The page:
Published: 01st February 2019
Holocaust course introduced in Australian schools to fight the rise of anti-Semitism
Coordinated by the Adelaide Holocaust Museum and Steiner Education Centre, it will then eventually be incorporated into an in-house resource at the museum
Schools in South Australia have begun a trial of a Holocaust education program to fight the rise of anti-Semitism, an official said.
The program to be taught to 15 and 16-year-old students at 12 secondary schools around Adelaide would equip students with knowledge and compassion, Xinhua news agency reported.
Coordinated by the Adelaide Holocaust Museum and Steiner Education Centre, it will then eventually be incorporated into an in-house resource at the museum when it opens in late 2019 so that more schools could be included.
The Holocaust was a genocide during World War II in which Nazi Germany, aided by its collaborators, systematically murdered some six million European Jews, around two-thirds of the Jewish population there between 1941 and 1945.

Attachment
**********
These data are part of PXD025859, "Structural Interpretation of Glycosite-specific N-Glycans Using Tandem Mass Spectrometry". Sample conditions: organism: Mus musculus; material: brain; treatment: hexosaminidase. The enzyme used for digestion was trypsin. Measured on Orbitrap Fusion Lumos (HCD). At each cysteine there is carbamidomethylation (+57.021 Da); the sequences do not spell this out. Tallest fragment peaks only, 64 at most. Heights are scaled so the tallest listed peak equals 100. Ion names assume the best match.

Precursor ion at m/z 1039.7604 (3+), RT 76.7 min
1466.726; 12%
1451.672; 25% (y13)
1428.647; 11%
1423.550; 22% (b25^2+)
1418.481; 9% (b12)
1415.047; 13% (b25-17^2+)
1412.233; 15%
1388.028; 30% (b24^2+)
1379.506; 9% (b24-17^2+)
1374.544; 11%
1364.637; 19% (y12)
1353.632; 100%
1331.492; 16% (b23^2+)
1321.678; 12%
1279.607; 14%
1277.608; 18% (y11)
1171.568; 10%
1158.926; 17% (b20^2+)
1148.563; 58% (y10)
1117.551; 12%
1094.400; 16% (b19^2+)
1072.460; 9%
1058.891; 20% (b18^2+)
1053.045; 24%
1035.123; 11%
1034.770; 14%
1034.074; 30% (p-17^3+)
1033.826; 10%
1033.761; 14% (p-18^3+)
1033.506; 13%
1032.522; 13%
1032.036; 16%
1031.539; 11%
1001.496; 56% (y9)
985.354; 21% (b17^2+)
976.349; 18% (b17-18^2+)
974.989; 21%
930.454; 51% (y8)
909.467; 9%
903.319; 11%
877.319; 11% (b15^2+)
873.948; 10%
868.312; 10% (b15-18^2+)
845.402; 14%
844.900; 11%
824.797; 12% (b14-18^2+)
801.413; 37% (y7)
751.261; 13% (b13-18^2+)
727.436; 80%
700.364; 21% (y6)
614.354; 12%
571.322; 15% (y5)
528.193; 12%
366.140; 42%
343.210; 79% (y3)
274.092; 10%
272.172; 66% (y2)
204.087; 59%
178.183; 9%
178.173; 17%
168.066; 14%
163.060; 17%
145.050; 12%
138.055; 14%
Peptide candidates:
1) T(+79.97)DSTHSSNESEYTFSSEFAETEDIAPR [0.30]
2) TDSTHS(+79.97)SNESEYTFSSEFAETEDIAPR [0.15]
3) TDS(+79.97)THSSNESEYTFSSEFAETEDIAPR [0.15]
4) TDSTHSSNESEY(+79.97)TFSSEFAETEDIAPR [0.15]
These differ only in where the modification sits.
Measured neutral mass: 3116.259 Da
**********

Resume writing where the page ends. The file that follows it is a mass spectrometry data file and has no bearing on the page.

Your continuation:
"We've seen around the world the rise of anti-Semitism and other forms of hatred and racism," Nicola Zuckerman, chair of the museum, told the Australian Broadcasting Corporation (ABC) late on Thursday.
"I think it's now more important than ever that the younger generations are educated about the history of the Holocaust and the lessons to be learned from it.
"Without understanding that, it's difficult for them to understand in today's world why anti-Semitism and any form of hatred is just entirely unacceptable," she said.
This knowledge and understanding of the sorts of sentiments that lead to the Holocaust will prepare them to stand up against similar evil.
The Executive Council of Australian Jewry in November 2018 had revealed anti-Semitic incidents rose by an unprecedented 60 per cent in 2018 compared to 2017.
Of the 366 reported anti-Semitic incidents in 2018, 156, or 43 per cent, were considered attacks and 210, or 57 per cent, categorised as threats.
"There are some places and countries where it's not taught, it's not acknowledged and younger generations don't even know what occurred.
"We have to ensure that we create a society that is understanding, compassionate and accepting of all people," Zuckerman said.